Resume : 1. INTRODUCTION The goal of creating an artificial skin capable of monitoring medical conditions, for instance with electrodes placed directly on patient’s skin or on the heart, requires ultra-thin, flexible, stretchable, conformable and bio-compatible electronics [1, 2]. Furthermore, the biological signals are relatively weak and often need further electrical amplification . The use of hard, thick and inflexible inorganic electronics presents a challenge for soft, oddly shaped, and very porous human bodies and organs, as these electronics have to be embedded in soft organic materials before implantation . Organic electronics promises to fulfil all of the aforementioned constraints without the need of additional encapsulation, resulting in much thinner, flexible, and conformal devices . The bending thickness, and subsequently the conformity, of a thin film is proportional to its thickness cubed . Decreasing the total thickness of the electronics therefore significantly reduces the bending stiffness making the devices much more conformal to the organ’s surface roughness, allowing for more accurate, as well as more comfortable, monitoring of biological signals. Amplifying a signal closer to the source typically leads to a higher signal-to-noise ratio, requiring ultra-thin-film amplifiers, to be deployed, for instance, on the skin or on the brain . We will review past achievements of our group, including the fabrication of ~2 µm thin electronics, such as polymer transistors, polymer light emitting diodes, organic solar cells, and magneto-electronics. We will also present more recent successes, including flexible temperature and pressure sensors, as well as multi-element integration of a photonic e-skin and thin and flexible organic amplifiers. We will discuss the fabrication of the world’s thinnest, sub-300-nm e-skin, fit with transistors, tactile sensors, as well as pseudo CMOS and CMOS amplifiers. Finally, stretchable conductors, integrated with a flexible EMG matrix, will be presented. 2. ACHIEVEMENTS 2.1 Past achievements We have, in the past fabricated an array of thin and flexible organic field effect transistors (OFETs), with DNTT as the active material . Fabricated directly on 1 µm PEN substrate, these electronic circuits were ultra-light, with a bending radius of ~5 µm, and capable of flexing on 230% pre-stretched elastomer. Active matrix array of OFETs, matched with tactile, bolometer, and temperature sensors, was demonstrated. Organic Photovoltaic (OPV) cells, fabricated on 1.4-μm-thick PET, were shown . With PET/PEDOT:PSS/P3HT:PCBM/Ca/Ag architecture, these devices were capable of 80% compression rate and a bending radius of less than 35 µm, with FF of 71%, JSC of 12 mA/cm2, and power conversion of 4.2%. Red and orange polymer light emitting diodes (PLEDs), fabricated on 1.4-μm-thick PET, were revealed . With device architecture of PET/PEDOT:PSS/AnE-PVstat/LiF/Al, devices showed luminance >100 cd/m2, bending radius of ~10 μm, and stretch-compatibility of 100% tensile strain. Flexible (bending radii <3 μm) and lightweight magneto-resistive sensors were fabricated with a total thickness of ~2 μm . Based on multilayers of Co/Cu or Py/Cu, they were shown capable of reaching strains of >270% and enduring over 1,000 cycles without fatigue. 2.2 Temperature and pressure sensor The ability to monitor parameters, such as temperature and pressure, is essential in the healthcare industry. Physically flexible and conformal sensors allow for more accurate monitoring, which is also less intrusive to the patient. To this end, more recently we have fabricated flexible and printable temperature sensor . Based on semi-crystalline acrylate polymers and graphite, this ultra-sensitive sensor (0.02 °C) has a tunable sensing range of 25 °C to 50 °C, fast response time of <100 ms, low bending radius of <700 μm, and a high repeatability of 1800 times. Its utility was demonstrated with in vivo measurement of temperatures changes of a rat lung during breathing. We showed a high transparency and high pressure sensitive sensor that measures only the normal pressure, even under extreme bending conditions . Based on composite nanofibers of carbon nanotubes and graphene, sensor with the bending radii of ~80 μm, and a response time of 20 ms, was achieved. To test its utility, we showed an integrated sensor matrix that was only 2 μm thick. 2.4 Photonic skin and organic amplifiers The ability to measure and display is often taken for granted in standard, thick and bulky electronics. However, while extremely useful, such functionalities are immensely difficult to achieve on the same ultrathin substrate. Ultraflexible organic photonic optoelectronic or OE-skin was fabricated . At about 3 μm thin, with bending radii of 100 μm and tensile strain up to 200%, the OE-skin was fit with tri-color (red, green, and blue) PLEDs and OPVs, and subsequently laminated on human skin. The OE-skin was laminated on a human finger, and used to make a reflective pulse oximeter, to measure and display blood oxygen level. Measuring relatively weak biological signals often requires electrical amplification. We showed e-skin based on highly conductive gel composite comprising of multi-walled carbon nanotube-dispersed sheet with an aqueous hydrogel (admittance of 100 mS/cm2), and ultrathin and mechanically flexible organic active matrix amplifier on a 1.2- μm-thick PEN film, capable of amplifying (up to 46 dB) weak bio-signals . Implantation onto a rat’s heart, for 4 weeks, resulted in low foreign-body reaction (as compared to metal electrodes). 2.6 Sub-300-nm e-skin The bending stiffness, and conformability of a film is proportional to its thickness. To achieve electronics capable of conforming to surface of arbitrary roughness, we have created a world’s thinnest, sub-300-nm thin, including the substrate and encapsulation layers, e-skin. Fit with tactile sensors and organic transistors (parylene/Au/parylene/DNTT/Au/parylene), this e-skin is also the world’s lightest, weighting less than 0.7 g/m2 . Fabricated on a glass substrate, the film was manually delaminated followed by immersion in water. The e-skin can be repeatedly bent to radii less than 2 µm and accommodate repeated stretching (100 times) on a 60% pre-stretched elastomer, while retaining its good electrical characteristics (VDS = -5 V; µ = 0.35 cm2/Vs; ON/OFF ratio ~105; VT = -1.72 V). Biocompatibility of this e-skin was demonstrated by deposition on a human skin without any noticeable irritability. To fully realize the potentials of this ultra-thin and ultra-light e-skin in healthcare and biomedical fields, we have fabricated sub-300-nm thin pseudo-CMOS and CMOS amplifiers. With an operating voltage of 5 volts, the pseudo-CMOS amplifiers showed a maximum gain of up to 37 dB. CMOS amplifiers (PDI-8CN2 as the active n-type material) were fabricated into a multistage arrangement (up to five cascaded stages), with a maximum gain calculated of up to 79 dB. Both, the pseudo-CMOS and CMOS amplifiers were subjected to physical deformation (100 times) on a 50% pre-stretched elastomer, and showed to retain their high electrical performance. 2.7 Stretchable conductors With wearable electronics in mind, we have developed a printable elastic conductor with a high initial conductivity of 738 S/cm and a record high conductivity of 182 S/cm when stretched to 215% strain . This elastic conductor ink was formulated from Ag flakes, a fluorine rubber and a fluorine surfactant, with the surfactant being a key component in the high conductivity and stretchability. Its utility was demonstrated with fabrication of a stretchable organic transistor active matrix on a rubbery stretchability-gradient substrate, with unimpaired functionality when stretched to 110%, and a wearable EMG sensor printed onto a textile garment. REFERENCES 1. Mühl, S. and B. Beyer, Bio-Organic Electronics—Overview and Prospects for the Future. Electronics, 2014. 3(3): p. 444. 2. Gibney, E., The Body Electric; The inside story on wearable electronics. Nature, 2015. 528: p. 26-28. 3. Viventi, J., et al., Flexible, foldable, actively multiplexed, high-density electrode array for mapping brain activity in vivo. Nat Neurosci, 2011. 14(12): p. 1599-1605. 4. Hwang, G.-T., et al., In Vivo Silicon-Based Flexible Radio Frequency Integrated Circuits Monolithically Encapsulated with Biocompatible Liquid Crystal Polymers. ACS Nano, 2013. 7(5): p. 4545-4553. 5. Irimia-Vladu, M., et al., Green and biodegradable electronics. Materials Today, 2012. 15(7–8): p. 340-346. 6. Kim, D.-H., et al., Dissolvable films of silk fibroin for ultrathin conformal bio-integrated electronics. Nat Mater, 2010. 9(6): p. 511-517. 7. Kaltenbrunner, M., et al., An ultra-lightweight design for imperceptible plastic electronics. Nature, 2013. 499(7459): p. 458-463. 8. Kaltenbrunner, M., et al., Ultrathin and lightweight organic solar cells with high flexibility. Nat Commun, 2012. 3: p. 770. 9. White, M.S., et al., Ultrathin, highly flexible and stretchable PLEDs. Nat Photon, 2013. 7(10): p. 811-816. 10. Melzer, M., et al., Imperceptible magnetoelectronics. Nat Commun, 2015. 6. 11. Yokota, T., et al., Ultraflexible, large-area, physiological temperature sensors for multipoint measurements. Proceedings of the National Academy of Sciences, 2015. 112(47): p. 14533-14538. 12. Lee, S., et al., A transparent bending-insensitive pressure sensor. Nat Nano, 2016. 11(5): p. 472-478. 13. Yokota, T., et al., Ultraflexible organic photonic skin. Science Advances, 2016. 2(4). 14. Sekitani, T., et al., Ultraflexible organic amplifier with biocompatible gel electrodes. Nat Commun, 2016. 7. 15. Nawrocki, R.A., et al., 300-nm Imperceptible, Ultraflexible, and Biocompatible e-Skin Fit with Tactile Sensors and Organic Transistors. Advanced Electronic Materials, 2016. 2(4). 16. Matsuhisa, N., et al., Printable elastic conductors with a high conductivity for electronic textile applications. Nat Commun, 2015. 6.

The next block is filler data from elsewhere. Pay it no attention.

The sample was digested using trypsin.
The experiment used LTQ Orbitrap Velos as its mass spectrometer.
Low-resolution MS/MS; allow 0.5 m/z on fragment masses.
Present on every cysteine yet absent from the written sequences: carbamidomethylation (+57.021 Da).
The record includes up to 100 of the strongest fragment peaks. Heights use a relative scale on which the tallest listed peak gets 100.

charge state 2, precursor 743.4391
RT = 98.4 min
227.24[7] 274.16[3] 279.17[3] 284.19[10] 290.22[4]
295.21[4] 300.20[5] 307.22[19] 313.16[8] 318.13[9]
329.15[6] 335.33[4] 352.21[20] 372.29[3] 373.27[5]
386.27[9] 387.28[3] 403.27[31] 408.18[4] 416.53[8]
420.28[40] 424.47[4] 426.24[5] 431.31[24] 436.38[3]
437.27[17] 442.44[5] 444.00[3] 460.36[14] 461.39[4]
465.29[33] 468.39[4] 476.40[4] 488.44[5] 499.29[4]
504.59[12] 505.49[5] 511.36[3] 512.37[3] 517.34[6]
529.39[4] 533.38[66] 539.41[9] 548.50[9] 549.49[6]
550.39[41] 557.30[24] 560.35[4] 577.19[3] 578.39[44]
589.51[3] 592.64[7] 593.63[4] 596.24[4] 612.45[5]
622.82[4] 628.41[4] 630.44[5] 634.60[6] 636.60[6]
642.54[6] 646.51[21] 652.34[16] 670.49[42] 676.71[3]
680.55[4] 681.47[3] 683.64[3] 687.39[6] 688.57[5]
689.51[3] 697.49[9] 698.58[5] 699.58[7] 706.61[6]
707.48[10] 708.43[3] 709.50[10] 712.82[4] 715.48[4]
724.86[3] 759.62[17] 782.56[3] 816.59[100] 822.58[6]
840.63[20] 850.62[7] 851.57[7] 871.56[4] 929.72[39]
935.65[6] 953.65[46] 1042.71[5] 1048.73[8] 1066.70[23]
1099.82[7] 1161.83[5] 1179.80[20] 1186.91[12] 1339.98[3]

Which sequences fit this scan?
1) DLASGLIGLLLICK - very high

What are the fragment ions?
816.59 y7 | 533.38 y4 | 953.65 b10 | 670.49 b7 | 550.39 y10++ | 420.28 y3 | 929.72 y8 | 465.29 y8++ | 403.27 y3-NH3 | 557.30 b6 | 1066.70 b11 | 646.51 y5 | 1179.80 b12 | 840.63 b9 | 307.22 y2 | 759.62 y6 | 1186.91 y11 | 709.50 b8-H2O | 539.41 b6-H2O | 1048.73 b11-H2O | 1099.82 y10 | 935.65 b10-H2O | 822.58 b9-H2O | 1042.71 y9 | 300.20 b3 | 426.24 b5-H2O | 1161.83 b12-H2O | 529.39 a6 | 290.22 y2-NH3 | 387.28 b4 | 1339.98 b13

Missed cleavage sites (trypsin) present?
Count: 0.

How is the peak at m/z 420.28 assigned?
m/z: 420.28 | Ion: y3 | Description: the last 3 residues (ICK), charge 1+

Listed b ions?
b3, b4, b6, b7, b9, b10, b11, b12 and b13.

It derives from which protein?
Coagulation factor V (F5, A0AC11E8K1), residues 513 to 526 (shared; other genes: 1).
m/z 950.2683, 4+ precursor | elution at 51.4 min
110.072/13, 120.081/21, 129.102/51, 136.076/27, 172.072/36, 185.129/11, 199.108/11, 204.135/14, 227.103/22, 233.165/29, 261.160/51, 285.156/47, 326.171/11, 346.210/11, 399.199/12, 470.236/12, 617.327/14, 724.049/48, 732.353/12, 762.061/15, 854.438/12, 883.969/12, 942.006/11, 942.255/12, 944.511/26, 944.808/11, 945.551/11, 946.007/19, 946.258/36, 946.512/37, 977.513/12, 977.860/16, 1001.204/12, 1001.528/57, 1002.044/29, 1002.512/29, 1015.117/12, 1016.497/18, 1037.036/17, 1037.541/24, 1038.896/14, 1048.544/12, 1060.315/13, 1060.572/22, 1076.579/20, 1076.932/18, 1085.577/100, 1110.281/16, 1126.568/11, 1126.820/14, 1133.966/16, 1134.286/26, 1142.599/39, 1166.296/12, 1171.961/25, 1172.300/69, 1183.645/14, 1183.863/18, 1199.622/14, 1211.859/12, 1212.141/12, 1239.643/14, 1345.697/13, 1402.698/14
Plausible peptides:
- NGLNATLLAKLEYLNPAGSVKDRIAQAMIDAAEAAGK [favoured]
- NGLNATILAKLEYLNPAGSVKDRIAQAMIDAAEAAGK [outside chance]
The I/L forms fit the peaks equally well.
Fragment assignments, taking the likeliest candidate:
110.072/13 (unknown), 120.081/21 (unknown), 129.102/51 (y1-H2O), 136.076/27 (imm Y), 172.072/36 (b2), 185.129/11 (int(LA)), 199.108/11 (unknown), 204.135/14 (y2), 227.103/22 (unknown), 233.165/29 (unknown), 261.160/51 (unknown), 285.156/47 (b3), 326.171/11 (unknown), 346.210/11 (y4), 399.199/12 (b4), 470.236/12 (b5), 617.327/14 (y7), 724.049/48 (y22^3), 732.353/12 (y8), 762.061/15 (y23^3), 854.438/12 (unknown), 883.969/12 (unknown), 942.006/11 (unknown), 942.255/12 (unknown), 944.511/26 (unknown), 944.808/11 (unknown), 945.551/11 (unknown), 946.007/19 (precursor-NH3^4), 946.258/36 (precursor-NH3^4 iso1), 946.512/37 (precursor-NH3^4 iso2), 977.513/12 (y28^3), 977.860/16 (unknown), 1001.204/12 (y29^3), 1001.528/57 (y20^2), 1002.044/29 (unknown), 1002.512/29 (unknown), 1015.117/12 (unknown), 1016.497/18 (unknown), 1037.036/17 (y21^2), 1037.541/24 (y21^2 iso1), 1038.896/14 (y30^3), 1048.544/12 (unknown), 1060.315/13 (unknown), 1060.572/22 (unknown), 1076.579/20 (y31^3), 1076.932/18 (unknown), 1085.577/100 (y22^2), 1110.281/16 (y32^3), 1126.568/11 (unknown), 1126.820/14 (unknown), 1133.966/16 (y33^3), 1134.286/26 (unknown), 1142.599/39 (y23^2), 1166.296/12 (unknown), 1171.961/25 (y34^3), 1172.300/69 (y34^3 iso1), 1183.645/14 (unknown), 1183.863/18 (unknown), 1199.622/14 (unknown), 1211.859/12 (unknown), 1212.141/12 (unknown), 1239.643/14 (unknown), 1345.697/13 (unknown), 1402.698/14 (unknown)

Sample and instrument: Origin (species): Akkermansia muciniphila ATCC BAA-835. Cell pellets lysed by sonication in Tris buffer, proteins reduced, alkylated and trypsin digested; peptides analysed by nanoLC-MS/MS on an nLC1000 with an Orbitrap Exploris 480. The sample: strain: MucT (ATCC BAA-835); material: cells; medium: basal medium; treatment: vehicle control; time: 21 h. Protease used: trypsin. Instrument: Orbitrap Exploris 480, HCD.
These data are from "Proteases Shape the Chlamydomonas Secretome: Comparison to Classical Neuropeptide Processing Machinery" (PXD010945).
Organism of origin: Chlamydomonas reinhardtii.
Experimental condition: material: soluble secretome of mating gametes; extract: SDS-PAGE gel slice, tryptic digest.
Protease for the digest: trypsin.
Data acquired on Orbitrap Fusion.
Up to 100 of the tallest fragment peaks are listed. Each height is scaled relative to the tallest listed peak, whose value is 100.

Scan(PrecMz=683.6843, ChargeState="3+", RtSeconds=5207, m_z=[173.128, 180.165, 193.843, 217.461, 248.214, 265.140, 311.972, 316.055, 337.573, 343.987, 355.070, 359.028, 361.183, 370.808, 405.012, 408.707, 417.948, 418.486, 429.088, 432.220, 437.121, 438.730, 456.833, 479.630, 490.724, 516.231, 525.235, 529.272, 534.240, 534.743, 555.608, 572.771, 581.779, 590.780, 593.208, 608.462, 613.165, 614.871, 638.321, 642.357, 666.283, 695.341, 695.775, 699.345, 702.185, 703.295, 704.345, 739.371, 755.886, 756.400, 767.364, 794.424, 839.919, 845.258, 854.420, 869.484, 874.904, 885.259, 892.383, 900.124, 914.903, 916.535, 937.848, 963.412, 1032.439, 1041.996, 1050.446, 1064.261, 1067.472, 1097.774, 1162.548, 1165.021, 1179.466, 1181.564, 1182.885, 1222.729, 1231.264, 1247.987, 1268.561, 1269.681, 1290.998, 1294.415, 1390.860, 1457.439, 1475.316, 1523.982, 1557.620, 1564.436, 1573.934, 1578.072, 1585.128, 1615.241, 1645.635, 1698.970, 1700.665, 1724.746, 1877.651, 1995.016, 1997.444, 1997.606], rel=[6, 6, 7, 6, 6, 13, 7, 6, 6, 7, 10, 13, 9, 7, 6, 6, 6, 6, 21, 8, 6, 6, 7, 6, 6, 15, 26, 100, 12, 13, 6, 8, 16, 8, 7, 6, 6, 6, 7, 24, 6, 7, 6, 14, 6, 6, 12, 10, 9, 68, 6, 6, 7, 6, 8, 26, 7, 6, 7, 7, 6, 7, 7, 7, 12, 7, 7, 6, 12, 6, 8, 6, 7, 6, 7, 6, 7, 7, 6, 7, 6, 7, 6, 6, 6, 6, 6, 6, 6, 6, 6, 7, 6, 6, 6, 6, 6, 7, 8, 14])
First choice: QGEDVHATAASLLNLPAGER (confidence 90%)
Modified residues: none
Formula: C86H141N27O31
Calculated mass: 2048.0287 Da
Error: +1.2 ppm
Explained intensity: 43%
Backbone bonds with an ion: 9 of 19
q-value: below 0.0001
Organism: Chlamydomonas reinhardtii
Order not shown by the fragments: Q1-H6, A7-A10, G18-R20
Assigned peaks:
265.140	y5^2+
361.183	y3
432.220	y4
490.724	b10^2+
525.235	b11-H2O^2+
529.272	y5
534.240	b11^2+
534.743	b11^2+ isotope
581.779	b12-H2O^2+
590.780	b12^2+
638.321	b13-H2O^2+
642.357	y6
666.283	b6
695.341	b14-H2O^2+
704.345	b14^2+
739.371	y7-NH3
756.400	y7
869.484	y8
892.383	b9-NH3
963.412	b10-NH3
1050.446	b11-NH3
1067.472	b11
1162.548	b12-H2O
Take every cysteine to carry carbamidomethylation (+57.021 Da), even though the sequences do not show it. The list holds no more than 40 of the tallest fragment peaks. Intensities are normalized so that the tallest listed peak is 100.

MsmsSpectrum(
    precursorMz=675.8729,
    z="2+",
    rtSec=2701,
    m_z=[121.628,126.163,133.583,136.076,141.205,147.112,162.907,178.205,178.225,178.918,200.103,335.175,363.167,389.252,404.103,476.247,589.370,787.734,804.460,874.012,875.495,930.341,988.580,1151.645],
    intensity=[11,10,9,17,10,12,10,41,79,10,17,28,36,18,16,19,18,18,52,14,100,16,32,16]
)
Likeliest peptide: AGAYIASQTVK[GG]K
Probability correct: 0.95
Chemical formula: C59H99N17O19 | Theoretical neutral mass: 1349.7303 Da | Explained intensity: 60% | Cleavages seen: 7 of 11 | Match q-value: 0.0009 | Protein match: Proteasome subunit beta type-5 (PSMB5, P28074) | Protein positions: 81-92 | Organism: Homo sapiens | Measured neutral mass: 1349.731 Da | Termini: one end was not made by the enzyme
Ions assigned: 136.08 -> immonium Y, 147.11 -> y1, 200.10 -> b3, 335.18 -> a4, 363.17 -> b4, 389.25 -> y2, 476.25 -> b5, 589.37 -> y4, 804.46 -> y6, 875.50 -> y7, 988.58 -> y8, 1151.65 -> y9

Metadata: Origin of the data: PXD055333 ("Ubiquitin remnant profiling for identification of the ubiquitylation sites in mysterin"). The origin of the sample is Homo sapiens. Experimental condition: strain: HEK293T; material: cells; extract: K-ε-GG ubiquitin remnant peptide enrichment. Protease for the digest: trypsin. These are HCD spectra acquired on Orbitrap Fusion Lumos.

Authors : Martin Kaltenbrunner